Immunoglobulin preparations (intravenous immunoglobulin [IVIG]) also seem to contain sufficient neutralizing titers, but this has not been extensively studied for use in hMPV pneumonia either—again with only isolated case reports in patients with transplantation, usually in combination with ribavirin.[89]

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Coronavirus Pneumonia

Protease inhibitors (eg, lopinavir/ritonavir) demonstrated antiviral activity against severe acute respiratory syndrome coronavirus (SARS-CoV) infection.[90] Interferon alfa and interferon beta have activity against SARS-CoV in vitro and in animal models. Limited human data seemed to demonstrate some beneficial effect.[91]

Ribavirin is not active against SARS-CoV in vitro, and studies have not shown clinical efficacy. Therefore, this medication is not recommended for this infection.[91]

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Varicella-Zoster Virus Pneumonia

Treatment of varicella pneumonia includes respiratory isolation until skin lesions heal, supportive care, administration of antiviral agents, and active and passive immunization. For treatment of documented varicella pneumonia in patients who are immunocompromised, acyclovir (10 mg/kg IV q8h for 7 d) has been shown to be effective.

For pregnant women in the third trimester, acyclovir at 10 mg/kg IV every eight hours for five days should be given, and consideration should be given for varicella-zoster immune globulin (VZIG) therapy.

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Measles Pneumonia

Treatment of measles pneumonia generally is supportive in nature. Children infected with HIV and adults who are immunosuppressed with measles pneumonia have been treated successfully with intravenous (20-35 mg/kg/d for 7 d) and aerosolized ribavirin, similar to the therapy for severe infections with RSV.[92]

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Cytomegalovirus Pneumonia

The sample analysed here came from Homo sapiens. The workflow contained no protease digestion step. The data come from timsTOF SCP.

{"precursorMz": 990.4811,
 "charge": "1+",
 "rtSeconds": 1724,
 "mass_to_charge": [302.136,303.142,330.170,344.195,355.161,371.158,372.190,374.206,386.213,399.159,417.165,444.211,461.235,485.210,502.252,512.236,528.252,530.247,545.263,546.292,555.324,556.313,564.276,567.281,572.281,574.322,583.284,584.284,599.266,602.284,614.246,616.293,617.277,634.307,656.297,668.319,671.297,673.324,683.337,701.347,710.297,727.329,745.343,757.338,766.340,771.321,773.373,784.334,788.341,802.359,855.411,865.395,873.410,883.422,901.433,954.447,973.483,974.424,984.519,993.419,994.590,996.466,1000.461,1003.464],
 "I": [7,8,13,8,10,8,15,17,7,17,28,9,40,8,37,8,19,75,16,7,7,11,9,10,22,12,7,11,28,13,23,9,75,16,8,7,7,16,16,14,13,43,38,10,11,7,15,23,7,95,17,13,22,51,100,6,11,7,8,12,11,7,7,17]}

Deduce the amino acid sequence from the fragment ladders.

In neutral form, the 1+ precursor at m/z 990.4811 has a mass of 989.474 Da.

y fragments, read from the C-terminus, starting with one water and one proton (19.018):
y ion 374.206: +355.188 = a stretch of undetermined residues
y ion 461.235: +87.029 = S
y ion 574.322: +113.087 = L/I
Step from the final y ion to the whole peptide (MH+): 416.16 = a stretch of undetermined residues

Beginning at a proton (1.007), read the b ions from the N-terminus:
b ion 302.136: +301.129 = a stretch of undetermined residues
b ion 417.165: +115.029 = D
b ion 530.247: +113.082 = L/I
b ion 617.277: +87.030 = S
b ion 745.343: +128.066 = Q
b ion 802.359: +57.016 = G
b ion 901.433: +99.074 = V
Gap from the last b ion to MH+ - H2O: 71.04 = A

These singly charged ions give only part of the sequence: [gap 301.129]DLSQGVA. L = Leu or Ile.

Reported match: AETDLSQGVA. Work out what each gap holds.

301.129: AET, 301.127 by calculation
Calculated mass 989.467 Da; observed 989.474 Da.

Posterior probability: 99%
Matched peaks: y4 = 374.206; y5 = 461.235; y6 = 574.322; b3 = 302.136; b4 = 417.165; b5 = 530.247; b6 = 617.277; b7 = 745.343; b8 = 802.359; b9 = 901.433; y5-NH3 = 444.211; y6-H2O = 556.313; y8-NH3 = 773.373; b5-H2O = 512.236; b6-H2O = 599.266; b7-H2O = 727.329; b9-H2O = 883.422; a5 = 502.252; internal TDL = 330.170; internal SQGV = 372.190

The primary treatment for acute cytomegalovirus (CMV) pneumonia in the immunocompromised patient (both HSCT and solid organ transplant [SOT] recipients) is ganciclovir (5 mg/kg IV 12h for 14-21 d, followed by valganciclovir 900 mg PO qd for suppression). Ganciclovir prevents viral DNA replication by inhibiting the enzyme DNA polymerase.

High-dose intravenous immunoglobulin (CMV immunoglobulin or IVIG) has been used successfully in conjunction with ganciclovir for the treatment of CMV pneumonia, decreasing the mortality rate to 0-47%. Combination therapy is based on the premise that lung injury is not solely due to direct damage by the virus but is a result of virally induced immunological reaction. In lung transplant recipients, ganciclovir with CMV immunoglobulin or IVIG has been associated with increased survival.[93]

Foscarnet sodium, an inhibitor of viral DNA polymerase and reverse transcriptase, is an alternative drug for use in ganciclovir-resistant CMV pneumonia. The combination of foscarnet with ganciclovir may provide antiviral synergy, but it requires careful monitoring.[94]

Cidofovir represents a third option, but scant data exist regarding its use in CMV pneumonia.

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Herpes Simplex Virus Pneumonia

Acyclovir inhibits viral DNA synthesis by competitively binding to viral DNA polymerase. Intravenous acyclovir (250 mg/m2 q8h) currently is the treatment of choice for herpes simplex virus (HSV) pneumonia. Because a significant proportion of patients may have concomitant bacterial pneumonia, empirical broad-spectrum antibiotic therapy that includes an antistaphylococcal drug should be instituted in patients with progressive HSV pneumonia who are unresponsive to antiviral therapy.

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Hantavirus Pneumonia